“Marco!” she called out and waited for a Polo that never came, so Mayra swam toward the shore hoping it wasn’t some sort of water mirage. Turned out it wasn’t. The water began getting shallower and when it was chest-deep, she planted her feet and walked to shore. The ground beneath her feet wasn’t soil, sand, gravel, pebbles, cobbles, rock, or shells, it was soft, almost as if she was walking on air—no, not quite that—like the fluffiest cotton as to make her feel nearly weightless. Just then, the silliest thought crossed her mind, The reason there are no clouds in the sky is because I’m standing on top of them.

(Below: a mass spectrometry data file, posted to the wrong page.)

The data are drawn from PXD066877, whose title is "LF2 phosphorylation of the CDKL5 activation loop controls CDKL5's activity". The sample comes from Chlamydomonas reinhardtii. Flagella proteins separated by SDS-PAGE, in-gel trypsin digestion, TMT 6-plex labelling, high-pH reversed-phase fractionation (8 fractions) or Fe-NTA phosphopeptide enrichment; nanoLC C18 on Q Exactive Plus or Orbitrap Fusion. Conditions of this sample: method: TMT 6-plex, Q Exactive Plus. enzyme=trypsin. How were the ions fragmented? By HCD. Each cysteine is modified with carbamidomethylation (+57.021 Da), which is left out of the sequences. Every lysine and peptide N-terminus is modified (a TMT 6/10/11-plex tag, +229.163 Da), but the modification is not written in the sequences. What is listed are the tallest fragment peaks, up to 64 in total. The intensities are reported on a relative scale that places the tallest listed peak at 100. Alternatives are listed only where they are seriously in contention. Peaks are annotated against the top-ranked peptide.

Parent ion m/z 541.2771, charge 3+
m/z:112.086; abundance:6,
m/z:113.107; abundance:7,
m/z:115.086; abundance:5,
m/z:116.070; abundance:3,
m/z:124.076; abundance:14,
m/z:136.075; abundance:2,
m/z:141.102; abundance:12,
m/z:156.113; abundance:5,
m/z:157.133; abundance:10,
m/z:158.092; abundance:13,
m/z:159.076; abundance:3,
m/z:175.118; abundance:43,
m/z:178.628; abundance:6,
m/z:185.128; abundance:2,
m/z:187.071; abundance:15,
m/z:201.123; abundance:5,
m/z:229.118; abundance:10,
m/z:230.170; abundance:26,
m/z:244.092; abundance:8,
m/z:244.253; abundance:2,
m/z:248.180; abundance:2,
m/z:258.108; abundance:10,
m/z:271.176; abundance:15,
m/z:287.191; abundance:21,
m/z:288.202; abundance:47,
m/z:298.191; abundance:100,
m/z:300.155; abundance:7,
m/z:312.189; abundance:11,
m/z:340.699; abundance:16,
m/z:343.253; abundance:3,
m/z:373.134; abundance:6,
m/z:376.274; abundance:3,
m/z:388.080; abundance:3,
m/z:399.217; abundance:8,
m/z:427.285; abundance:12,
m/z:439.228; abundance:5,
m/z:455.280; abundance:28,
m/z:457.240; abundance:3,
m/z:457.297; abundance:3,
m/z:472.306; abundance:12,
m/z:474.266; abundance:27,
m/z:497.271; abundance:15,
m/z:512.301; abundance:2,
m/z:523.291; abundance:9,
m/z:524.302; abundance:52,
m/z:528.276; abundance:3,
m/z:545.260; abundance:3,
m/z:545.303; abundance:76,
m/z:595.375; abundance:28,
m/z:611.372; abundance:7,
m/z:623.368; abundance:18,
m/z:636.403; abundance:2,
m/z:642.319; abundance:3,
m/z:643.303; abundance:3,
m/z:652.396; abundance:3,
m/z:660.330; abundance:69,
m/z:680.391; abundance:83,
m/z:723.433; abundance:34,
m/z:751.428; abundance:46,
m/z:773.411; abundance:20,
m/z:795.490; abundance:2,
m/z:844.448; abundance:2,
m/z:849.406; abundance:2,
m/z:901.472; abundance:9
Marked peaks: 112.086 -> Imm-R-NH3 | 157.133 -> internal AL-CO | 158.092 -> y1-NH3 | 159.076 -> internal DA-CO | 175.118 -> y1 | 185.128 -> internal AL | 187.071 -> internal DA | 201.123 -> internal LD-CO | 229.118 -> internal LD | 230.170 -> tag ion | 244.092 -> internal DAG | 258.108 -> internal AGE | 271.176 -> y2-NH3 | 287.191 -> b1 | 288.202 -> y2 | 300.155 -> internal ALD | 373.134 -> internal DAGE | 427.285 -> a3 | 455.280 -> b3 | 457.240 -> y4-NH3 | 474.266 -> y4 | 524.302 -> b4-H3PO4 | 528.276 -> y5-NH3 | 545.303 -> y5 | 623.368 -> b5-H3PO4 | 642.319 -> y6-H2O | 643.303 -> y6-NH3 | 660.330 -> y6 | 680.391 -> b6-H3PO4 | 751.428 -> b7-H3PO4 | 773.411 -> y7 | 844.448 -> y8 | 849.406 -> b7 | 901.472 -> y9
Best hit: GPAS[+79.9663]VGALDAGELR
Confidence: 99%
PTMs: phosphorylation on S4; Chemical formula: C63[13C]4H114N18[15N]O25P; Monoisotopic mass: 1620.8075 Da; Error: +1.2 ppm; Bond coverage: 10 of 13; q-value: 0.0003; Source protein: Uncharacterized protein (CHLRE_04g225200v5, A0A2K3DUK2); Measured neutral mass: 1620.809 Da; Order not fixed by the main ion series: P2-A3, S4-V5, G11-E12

Suddenly, with what should have been a start, Mayra realized she wasn’t alone on the shore. There was someone else standing directly behind her. Normally, she would have recoiled but she somehow sensed she wasn’t in any danger. She turned face to face with a being bright enough to cut the eye. Their face was in a constant state of flux, shifting from the familiar faces of people whose names she couldn’t recall, to images of other things that existed beyond her understanding and therefore defied description. From their body (their because the being standing before her was neither male nor female so she automatic used the nonconforming gender pronouns, they, their and them) which was pure light, a series of wings protruded at odd angles. She counted at least thirty before giving up but there could easily have been a hundred or more. The wings were emerald green, covered with saffron hairs, and appeared to be liquid by the way they reflected the light and by the faint brush strokes they made in the air as they gently flapped. On each wing were different faces of various hues and genders with unblinking eyes full of intelligence and understanding that spoke innumerous languages, none of which she understood but found beautiful nonetheless. She could have stood there motionless for the rest of her life, staring at the marvel she knew to be an angel, enveloped in wave after wave of peacefulness and contentment and acceptance and unconditional love.